Friday, November 09, 2007

Motion to Dismiss RIAA's Complaint in Elektra v. Schwartz Fully Briefed

The defendant's motion to dismiss the RIAA's boilerplate complaint in Elektra v. Schwartz, has now been fully briefed, as the RIAA has served its opposition brief, and Ms. Schwartz has served her reply brief.

RIAA's Memorandum of Law in Opposition to Motion for Judgment on Pleadings*
Defendant's Reply Memorandum of Law in Support of Motion for Judgment on Pleadings*

* Document published online at Internet Law & Regulation

Keywords: digital copyright online law legal download upload peer to peer p2p file sharing filesharing music movies indie independent label freeculture creative commons pop/rock artists riaa independent mp3 cd favorite songs






3 comments:

bbsux said...

Ray,
You are so concise and deliberate in your response.

I bet it pisses the RIAA off that they have to write 45 pages to disguise the fact (and try to overwealm and confuse) they have no case.

Ray Beckerman said...

It doesn't bother Mr. Gabriel. He gets paid $375 per hour for that drivel.

It should bother his clients... but they seem to be a little light in the brains department.

Anonymous said...

To quote a famous political figure, here they go again. It's particularly egregious of the RIAA to contend on page 2 (or 6, depending on the page number that you look at) that:

Plaintiffs attached to their Complaint substantial evidence of Defendant's infringement, namely, the user log reflecting the contents of Defendant's Limewire share folder...

Do we know this is the Defendant's infringement? Do we know this is the Defendant's computer? Has the Defendant's computer ever actually been inspected? What was found? According to the RIAA, these copies of sheets of paper prove all – while in reality they prove nothing!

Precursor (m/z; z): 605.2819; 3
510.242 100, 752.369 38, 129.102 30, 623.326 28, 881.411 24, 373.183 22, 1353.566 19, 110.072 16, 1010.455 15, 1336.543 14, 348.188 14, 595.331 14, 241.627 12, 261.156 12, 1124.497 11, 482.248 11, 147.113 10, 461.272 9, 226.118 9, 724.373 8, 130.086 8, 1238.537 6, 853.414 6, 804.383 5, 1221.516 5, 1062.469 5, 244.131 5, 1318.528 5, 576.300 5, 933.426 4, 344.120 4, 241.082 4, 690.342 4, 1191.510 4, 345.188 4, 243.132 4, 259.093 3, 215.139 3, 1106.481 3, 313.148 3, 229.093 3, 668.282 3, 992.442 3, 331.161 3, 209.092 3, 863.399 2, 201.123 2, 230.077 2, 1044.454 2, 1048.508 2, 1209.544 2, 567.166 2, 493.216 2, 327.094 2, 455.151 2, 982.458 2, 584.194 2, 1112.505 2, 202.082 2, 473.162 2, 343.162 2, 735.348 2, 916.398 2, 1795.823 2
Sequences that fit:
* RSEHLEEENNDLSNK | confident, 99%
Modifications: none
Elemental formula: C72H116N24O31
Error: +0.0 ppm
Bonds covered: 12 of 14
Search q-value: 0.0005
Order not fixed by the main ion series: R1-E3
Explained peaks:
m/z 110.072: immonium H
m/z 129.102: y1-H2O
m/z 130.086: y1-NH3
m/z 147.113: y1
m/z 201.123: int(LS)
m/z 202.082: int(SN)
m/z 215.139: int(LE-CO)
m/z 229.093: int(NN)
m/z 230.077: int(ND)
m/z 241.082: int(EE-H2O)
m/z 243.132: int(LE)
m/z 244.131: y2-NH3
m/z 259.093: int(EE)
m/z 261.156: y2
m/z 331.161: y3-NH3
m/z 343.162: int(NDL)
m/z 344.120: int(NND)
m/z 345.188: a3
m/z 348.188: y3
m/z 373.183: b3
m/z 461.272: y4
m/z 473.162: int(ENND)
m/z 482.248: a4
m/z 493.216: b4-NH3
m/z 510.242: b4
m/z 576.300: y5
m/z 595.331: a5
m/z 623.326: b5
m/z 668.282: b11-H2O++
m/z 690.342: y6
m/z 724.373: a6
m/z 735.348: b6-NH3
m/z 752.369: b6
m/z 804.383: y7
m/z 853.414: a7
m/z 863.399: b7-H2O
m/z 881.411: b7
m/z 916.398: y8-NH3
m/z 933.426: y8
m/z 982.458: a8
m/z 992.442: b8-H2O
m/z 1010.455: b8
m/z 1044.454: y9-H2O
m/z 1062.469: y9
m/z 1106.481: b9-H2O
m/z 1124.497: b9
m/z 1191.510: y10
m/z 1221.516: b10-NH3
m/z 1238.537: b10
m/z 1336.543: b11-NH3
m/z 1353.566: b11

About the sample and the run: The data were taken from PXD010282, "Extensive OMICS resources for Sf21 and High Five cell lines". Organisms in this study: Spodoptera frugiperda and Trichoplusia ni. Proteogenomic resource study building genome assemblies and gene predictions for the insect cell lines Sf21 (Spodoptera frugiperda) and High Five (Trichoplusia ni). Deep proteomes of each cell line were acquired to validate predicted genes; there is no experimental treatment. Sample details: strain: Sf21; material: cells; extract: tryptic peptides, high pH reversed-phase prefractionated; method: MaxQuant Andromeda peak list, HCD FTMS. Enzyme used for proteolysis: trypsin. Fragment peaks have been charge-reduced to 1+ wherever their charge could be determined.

On Page 4 (8) they must either think they are the U.S. Congress, or are hoping for an activist judge, as they try to rewrite the plain text of the copyright law with:

Indeed, it makes no sense generally in copyright suits to require a plaintiff to allege with specificity when and how an infringement occurred since such actions are not typically done in plain sight of the copyright holder.

Then they allege continuous infringement on page 5 (9) because:

[T]he infringement has been taking place for as long as the sound recordings have been available on Defendant's computer.

Available to who? Gee, I thought at best it could only be as long as they were in the share folder, the computer was running, the Kazaa program was running, the Internet was connected, and the stars were all aligned. By the RIAA statement, a turned off, unplugged, computer with music files on it somewhere may well be continuously infringing their copyrights, since someone might walk up to it.

And oh by the way, when did they first become available? Are they still available? Can you prove your statement that they either are still, or are now not, available? And how do you know it was the Defendant's computer?

I notice new terminology here as well. Now these listings are user logs. I can't wait to see what New-Speak they will dream up next.

The rest of the RIAA's filing is simple garbage that they appear to hope will past the Scale Test (i.e. put all the paper on a scale, and if the weight is high enough then it must be right).

What I wouldn't give for a few minutes to sit down in private with the Judge and just point out all the ignorance, inconsistencies, and lies in the RIAA's filing.

Ray, your response is brilliant!